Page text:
Before entering into a high-cost credit contract or before granting a credit limit increase (for certain credit contracts, including credit cards and lines of credit), financial institutions must assess the consumer's capacity to repay the credit, and determine the consumer's debt ratio, which is essentially the ratio of the consumer's monthly housing, lease and debt payments (calculated under the regulations) to the consumer's monthly income. The financial institution must provide a written copy of this information to the consumer.

High-cost credit contracts also trigger additional disclosure requirements prior to entering into the contract, and the consumer has particular cancellation rights.

Also, a consumer with a debt ratio over 45% who enters into a high-cost credit contract is deemed to have contracted an excessive, harsh or unconscionable obligation. Specific recourses are available to consumers in this situation.

3. Credit card disclosure requirements

Financial institutions must provide consumers with better information regarding credit cards, such as an estimation of the time required to reimburse the balance of an account when only a minimum payment is made, as well as information regarding the credit rate, the grace period and the nature of the charges.

The minimum monthly payment of any new credit card contract cannot be less than 5% of the outstanding balance and the minimum monthly payment for contracts already in progress will gradually increase from 2% to 5%.

It also now easier for a consumer to terminate pre-authorized payments.

4. Practices related to credit

The premium for insurance of persons (in certain cases), the premium for home or automobile insurance, the fee for an additional copy of an account statement or for customizing a credit card (among others) are not credit charge components and therefore cannot be billed as credit charges.

Financial institutions are not required to send a statement of account if there have been no cash advances or payments during the period and if the balance is at zero. However, in the case of credit contracts with a variable credit rate, a statement of account must now be sent to the consumer once a year.

A joint credit cardholder can be released from his joint obligation to repay the credit by notifying the financial institution and co-debtor of his intention not to use the credit extended, leaving the co-debtor responsible for the credit extended to him.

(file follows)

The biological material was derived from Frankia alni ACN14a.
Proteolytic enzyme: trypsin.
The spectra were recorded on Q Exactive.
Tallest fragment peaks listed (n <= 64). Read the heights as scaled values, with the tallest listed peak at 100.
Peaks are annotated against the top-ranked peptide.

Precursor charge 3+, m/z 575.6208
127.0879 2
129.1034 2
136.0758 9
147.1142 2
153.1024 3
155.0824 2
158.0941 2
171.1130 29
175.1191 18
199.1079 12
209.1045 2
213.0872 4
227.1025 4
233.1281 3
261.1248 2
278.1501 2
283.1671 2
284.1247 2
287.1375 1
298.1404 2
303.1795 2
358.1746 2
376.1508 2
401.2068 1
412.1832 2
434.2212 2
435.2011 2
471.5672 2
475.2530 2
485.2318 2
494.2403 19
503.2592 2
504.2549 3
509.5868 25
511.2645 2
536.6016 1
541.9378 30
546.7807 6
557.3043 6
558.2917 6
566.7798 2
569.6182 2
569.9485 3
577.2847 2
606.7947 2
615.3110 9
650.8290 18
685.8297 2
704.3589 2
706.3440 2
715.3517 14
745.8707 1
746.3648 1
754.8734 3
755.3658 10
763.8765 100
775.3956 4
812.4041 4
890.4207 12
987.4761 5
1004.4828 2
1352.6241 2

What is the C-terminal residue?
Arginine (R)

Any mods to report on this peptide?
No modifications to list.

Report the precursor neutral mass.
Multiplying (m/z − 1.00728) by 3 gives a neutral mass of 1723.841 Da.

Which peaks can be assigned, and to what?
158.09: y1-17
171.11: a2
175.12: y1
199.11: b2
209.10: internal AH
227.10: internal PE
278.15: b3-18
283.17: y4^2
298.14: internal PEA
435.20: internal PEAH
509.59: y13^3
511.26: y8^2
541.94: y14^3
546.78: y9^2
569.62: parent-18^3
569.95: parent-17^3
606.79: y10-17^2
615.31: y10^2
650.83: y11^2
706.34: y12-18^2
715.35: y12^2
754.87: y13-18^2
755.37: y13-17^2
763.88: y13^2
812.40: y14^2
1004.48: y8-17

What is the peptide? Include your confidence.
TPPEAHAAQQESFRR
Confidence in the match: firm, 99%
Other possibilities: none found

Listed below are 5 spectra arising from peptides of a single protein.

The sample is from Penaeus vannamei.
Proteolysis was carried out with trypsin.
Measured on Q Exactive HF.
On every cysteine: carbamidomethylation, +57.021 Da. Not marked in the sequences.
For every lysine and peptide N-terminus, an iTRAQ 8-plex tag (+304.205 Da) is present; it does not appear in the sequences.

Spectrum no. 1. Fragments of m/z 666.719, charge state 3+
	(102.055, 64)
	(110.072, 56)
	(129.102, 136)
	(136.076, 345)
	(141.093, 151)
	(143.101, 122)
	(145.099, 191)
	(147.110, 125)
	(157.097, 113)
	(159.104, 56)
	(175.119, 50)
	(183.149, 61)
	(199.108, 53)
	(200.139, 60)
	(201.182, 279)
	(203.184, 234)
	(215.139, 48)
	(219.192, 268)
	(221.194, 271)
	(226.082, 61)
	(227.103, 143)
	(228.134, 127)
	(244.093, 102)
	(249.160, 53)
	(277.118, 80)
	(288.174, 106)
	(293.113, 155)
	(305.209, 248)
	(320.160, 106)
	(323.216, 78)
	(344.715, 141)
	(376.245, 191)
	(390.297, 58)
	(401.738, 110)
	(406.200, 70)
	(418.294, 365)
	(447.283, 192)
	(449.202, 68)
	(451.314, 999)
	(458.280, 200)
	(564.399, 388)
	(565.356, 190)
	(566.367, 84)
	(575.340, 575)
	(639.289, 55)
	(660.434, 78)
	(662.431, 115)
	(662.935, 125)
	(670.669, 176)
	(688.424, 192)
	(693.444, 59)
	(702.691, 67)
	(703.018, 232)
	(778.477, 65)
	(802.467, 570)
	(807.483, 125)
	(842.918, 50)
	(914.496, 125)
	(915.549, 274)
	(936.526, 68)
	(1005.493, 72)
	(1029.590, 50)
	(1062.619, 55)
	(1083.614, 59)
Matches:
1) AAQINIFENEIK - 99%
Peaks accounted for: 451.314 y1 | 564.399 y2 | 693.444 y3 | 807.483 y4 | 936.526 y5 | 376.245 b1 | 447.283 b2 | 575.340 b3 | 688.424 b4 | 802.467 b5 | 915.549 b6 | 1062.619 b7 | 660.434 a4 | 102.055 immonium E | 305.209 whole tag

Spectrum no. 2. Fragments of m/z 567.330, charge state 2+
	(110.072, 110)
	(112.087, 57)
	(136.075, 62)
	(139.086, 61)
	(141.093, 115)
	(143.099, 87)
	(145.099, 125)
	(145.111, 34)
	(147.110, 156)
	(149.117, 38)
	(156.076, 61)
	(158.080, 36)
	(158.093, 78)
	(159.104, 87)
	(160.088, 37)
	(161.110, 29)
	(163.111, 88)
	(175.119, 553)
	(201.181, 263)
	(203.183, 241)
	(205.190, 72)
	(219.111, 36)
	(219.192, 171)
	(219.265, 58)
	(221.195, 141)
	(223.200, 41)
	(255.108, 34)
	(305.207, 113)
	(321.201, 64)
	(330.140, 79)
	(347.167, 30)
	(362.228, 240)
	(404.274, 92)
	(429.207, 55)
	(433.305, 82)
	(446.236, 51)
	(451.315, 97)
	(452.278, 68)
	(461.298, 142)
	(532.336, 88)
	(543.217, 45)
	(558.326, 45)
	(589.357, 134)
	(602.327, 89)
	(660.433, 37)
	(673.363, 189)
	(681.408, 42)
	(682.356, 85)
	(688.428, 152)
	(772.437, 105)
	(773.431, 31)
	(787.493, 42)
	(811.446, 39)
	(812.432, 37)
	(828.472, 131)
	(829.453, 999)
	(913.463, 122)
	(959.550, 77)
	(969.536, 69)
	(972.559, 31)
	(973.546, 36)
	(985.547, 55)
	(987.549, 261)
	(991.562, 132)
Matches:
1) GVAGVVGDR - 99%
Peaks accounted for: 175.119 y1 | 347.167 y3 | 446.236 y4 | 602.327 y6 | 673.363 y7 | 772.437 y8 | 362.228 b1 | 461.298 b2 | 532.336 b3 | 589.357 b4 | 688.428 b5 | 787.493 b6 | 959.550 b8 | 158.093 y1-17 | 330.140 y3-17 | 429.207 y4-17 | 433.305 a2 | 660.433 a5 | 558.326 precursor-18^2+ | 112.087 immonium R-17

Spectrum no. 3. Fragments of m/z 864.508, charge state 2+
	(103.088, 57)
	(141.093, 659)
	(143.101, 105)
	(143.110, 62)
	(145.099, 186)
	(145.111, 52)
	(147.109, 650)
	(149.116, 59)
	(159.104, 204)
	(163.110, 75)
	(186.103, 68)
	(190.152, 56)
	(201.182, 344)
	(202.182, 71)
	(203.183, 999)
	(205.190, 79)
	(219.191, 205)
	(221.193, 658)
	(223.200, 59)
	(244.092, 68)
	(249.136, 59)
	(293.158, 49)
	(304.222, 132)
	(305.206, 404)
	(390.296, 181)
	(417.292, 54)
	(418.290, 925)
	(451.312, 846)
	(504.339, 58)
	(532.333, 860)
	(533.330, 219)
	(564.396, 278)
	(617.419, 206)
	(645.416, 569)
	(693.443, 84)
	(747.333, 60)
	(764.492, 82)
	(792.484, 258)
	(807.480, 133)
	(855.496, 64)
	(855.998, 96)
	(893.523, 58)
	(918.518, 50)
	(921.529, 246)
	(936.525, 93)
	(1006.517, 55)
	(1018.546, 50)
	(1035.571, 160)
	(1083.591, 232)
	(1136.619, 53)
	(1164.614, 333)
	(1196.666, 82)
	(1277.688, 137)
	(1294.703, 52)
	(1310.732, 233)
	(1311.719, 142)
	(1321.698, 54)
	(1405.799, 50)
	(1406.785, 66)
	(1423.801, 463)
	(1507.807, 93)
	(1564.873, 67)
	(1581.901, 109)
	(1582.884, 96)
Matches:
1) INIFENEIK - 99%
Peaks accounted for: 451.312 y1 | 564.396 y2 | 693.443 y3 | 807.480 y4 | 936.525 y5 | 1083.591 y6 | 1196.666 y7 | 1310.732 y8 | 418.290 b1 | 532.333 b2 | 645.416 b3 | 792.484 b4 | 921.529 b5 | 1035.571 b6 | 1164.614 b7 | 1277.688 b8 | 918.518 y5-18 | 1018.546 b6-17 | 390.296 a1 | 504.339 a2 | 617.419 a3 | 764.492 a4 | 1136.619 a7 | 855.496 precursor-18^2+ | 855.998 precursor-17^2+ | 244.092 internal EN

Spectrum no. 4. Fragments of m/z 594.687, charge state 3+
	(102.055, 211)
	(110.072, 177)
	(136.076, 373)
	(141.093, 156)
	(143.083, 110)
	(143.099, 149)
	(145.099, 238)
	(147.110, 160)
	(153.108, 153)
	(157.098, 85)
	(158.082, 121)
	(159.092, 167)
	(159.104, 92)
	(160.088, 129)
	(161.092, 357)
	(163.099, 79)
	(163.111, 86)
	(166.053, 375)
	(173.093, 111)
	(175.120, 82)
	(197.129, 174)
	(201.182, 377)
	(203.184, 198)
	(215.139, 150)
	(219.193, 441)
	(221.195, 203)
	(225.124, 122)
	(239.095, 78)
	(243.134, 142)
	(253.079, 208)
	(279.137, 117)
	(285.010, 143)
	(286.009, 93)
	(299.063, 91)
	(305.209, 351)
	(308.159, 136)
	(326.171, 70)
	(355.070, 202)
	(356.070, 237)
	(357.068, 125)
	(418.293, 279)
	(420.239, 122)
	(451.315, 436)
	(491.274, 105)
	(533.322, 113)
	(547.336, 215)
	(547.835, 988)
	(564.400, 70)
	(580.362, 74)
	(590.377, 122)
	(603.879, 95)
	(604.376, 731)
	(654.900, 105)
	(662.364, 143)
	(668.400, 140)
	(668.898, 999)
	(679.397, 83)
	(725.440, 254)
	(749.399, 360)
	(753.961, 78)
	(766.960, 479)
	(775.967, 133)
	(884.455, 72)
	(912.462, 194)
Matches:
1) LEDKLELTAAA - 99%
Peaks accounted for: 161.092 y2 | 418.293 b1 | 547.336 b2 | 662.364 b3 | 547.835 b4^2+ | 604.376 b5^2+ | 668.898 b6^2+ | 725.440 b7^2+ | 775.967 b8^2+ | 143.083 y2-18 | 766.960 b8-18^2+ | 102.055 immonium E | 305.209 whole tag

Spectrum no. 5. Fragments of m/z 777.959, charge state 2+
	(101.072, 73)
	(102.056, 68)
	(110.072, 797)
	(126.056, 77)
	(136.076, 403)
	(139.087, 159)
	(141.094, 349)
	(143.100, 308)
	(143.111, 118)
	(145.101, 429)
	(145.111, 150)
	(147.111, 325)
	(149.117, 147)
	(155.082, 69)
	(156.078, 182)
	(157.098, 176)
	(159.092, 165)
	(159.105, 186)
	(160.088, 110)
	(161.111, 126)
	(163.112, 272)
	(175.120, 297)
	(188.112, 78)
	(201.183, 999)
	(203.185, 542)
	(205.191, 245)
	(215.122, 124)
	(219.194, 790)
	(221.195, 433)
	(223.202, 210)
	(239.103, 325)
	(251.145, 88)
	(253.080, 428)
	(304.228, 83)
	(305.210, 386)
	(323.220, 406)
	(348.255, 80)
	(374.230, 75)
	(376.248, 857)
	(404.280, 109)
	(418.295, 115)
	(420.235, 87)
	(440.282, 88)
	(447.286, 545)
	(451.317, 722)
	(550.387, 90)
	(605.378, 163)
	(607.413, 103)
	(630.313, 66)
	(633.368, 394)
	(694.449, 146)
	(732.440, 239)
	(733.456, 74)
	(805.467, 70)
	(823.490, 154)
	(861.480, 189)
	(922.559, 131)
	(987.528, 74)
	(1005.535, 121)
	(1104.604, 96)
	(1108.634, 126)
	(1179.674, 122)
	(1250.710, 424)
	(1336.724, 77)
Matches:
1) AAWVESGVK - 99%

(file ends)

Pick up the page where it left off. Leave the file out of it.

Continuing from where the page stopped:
The legislation now distinguishes clearly between increasing credit limits and making transactions that exceed the credit limits. Consumers must request and consent to credit limit increases: any unilateral credit limit increase cannot be invoked against the consumer and the consumer is not required to pay the amounts charged to the account that exceed the credit limit granted before that unilateral increase. Banks may permit consumers to make transactions that exceed their credit limits with appropriate notice provided they do not charge a fee for it.

Final thought

The interaction between the new federal consumer framework and the Québec consumer protection requirements may pose some practical challenges for compliance and will certainly transform the financial institutions' approach to financial consumer protection. We also expect to see an increase in consumer protection class actions in Québec once these provisions come into force.


1 August 1, 2018: provisions related to advertising, business practices, loyalty programs, credit contracts with itinerant merchants and restrictions on credit brokers; January 1, 2019: provisions related to compensation fund coverage for customers of travel agents; February 1, 2019: provisions related to debt settlement services.

The content of this article is intended to provide a general guide to the subject matter. Specialist advice should be sought about your specific circumstances.